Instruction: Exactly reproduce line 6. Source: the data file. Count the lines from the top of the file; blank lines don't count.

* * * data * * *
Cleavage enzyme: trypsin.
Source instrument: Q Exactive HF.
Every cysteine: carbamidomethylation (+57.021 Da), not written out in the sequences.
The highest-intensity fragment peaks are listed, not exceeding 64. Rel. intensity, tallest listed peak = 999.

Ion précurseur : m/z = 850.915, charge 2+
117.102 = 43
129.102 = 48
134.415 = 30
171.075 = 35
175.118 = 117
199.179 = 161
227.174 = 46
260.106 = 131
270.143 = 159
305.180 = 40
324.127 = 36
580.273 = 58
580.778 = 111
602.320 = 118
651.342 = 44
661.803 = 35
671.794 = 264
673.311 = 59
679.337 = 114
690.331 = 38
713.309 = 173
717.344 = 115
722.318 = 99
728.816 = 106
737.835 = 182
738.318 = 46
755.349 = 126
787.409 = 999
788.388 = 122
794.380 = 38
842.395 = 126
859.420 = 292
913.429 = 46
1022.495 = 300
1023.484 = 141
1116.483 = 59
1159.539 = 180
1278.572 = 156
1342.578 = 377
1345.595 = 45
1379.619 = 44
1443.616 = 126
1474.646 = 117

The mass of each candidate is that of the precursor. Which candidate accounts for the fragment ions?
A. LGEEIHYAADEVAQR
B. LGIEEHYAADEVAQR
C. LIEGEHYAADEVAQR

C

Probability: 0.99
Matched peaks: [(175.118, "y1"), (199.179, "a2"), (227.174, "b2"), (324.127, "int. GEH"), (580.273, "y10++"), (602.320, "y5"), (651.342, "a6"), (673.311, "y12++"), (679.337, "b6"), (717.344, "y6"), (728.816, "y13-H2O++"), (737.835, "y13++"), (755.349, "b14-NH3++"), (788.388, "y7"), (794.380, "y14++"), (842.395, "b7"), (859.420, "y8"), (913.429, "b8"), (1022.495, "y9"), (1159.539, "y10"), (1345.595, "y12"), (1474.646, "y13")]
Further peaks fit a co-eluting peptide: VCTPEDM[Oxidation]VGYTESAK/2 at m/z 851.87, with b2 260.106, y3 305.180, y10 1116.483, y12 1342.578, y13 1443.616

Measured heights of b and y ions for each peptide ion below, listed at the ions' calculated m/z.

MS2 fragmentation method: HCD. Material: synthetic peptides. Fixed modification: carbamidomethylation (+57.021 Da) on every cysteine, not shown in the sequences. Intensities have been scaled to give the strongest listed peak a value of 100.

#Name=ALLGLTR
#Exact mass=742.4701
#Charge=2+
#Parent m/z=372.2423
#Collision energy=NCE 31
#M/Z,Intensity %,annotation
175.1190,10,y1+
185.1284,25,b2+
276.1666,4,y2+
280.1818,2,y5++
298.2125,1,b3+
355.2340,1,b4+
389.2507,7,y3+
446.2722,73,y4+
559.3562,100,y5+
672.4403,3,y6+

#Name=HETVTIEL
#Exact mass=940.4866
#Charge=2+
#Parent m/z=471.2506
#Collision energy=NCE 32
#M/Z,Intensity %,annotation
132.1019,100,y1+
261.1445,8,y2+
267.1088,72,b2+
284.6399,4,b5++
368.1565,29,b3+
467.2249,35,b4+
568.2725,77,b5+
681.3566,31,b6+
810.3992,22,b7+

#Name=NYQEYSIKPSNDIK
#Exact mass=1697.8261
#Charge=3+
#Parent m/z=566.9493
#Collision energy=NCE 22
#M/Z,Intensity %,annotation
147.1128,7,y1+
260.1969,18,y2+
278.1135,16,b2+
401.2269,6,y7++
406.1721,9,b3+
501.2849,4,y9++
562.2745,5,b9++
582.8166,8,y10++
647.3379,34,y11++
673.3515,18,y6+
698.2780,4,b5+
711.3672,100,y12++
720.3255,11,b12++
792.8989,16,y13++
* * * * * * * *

117.102 = 43